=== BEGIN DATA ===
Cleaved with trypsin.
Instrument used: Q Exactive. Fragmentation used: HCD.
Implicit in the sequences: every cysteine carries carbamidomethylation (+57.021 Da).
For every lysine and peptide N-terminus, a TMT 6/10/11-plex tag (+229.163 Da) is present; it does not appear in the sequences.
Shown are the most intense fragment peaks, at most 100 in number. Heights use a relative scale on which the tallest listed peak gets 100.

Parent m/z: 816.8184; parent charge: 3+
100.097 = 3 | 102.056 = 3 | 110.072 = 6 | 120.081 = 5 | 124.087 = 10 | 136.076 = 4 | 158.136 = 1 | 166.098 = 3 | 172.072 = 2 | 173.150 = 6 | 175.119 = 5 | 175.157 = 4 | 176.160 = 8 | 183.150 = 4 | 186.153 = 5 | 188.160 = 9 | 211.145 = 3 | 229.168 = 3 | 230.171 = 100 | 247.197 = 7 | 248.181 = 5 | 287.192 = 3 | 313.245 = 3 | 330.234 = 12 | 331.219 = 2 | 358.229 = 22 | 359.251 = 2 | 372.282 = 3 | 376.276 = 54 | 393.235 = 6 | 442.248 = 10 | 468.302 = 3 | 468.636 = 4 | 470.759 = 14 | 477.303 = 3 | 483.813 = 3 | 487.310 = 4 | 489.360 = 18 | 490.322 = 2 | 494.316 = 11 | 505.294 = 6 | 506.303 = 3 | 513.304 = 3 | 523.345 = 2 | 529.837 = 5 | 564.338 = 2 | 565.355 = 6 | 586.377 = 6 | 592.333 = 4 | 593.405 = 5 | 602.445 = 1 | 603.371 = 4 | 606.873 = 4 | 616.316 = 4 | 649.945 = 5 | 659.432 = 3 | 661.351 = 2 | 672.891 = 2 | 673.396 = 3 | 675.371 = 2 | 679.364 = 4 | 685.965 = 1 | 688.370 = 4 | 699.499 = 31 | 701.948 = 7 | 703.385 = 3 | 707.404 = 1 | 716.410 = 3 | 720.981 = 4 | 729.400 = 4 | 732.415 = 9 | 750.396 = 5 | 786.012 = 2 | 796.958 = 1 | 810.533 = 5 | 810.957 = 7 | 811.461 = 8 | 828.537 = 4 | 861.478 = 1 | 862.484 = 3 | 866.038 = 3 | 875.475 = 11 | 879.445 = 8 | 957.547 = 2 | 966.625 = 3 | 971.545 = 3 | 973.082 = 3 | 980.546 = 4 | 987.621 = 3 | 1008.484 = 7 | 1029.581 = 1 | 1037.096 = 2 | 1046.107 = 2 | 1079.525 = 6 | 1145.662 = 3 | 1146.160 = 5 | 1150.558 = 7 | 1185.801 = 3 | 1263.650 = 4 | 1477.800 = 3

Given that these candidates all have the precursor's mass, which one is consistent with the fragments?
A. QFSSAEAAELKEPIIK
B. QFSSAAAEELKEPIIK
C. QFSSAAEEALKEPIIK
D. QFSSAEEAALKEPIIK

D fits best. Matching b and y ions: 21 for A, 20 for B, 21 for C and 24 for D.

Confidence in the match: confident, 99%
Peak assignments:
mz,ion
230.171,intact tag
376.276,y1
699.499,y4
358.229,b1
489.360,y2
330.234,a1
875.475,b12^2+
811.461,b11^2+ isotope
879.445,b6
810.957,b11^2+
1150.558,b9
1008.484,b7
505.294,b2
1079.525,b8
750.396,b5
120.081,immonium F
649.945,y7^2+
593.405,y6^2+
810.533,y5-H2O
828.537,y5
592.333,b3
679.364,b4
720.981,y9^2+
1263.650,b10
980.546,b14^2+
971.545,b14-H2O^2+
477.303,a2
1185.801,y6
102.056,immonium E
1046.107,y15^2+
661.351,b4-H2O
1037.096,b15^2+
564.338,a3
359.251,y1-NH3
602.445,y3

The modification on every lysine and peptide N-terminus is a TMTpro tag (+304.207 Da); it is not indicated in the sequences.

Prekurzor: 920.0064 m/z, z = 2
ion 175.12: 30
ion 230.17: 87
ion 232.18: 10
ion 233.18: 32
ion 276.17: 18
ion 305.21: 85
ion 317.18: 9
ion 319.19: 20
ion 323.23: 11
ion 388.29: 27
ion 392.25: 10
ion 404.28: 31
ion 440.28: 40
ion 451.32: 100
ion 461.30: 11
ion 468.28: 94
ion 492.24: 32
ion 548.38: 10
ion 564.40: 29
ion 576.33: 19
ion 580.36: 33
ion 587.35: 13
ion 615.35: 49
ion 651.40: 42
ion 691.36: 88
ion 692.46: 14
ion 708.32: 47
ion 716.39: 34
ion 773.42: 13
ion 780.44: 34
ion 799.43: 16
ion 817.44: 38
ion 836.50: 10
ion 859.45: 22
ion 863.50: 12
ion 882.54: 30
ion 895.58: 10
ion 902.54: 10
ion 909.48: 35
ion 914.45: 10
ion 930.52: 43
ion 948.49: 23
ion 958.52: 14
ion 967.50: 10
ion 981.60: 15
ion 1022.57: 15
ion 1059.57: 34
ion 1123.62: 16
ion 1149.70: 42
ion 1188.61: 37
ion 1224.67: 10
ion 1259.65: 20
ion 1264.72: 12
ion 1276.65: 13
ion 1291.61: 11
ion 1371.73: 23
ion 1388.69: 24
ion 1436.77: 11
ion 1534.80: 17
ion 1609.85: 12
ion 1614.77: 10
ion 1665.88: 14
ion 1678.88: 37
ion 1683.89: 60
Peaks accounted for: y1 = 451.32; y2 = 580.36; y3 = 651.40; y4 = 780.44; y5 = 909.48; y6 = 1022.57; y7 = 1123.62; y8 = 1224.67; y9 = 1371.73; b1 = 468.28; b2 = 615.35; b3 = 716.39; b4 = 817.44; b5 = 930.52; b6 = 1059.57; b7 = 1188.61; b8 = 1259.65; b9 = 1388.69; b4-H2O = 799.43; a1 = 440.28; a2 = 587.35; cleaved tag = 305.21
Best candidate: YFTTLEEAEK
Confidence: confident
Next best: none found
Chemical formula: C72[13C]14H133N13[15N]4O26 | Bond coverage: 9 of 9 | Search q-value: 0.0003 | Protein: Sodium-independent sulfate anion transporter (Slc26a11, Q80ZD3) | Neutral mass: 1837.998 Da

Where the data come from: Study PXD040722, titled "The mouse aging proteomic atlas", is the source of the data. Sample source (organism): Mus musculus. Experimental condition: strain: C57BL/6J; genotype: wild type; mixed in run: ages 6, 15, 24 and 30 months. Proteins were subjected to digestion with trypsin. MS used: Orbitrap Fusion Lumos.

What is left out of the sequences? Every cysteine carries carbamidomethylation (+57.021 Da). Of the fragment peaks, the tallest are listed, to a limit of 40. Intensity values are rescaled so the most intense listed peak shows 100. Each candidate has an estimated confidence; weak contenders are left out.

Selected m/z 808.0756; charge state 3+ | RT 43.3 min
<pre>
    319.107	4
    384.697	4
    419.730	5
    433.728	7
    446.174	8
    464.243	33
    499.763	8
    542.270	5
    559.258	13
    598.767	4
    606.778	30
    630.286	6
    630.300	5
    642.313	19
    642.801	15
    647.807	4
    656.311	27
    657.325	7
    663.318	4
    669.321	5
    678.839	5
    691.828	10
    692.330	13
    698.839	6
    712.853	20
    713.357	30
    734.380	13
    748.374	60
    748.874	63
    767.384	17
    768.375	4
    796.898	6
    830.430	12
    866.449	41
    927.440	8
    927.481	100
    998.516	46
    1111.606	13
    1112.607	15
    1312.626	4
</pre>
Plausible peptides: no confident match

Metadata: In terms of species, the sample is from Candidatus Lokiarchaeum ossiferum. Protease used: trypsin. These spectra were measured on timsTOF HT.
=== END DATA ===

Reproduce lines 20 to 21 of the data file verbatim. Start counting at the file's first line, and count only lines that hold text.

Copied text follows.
358.229,b1
489.360,y2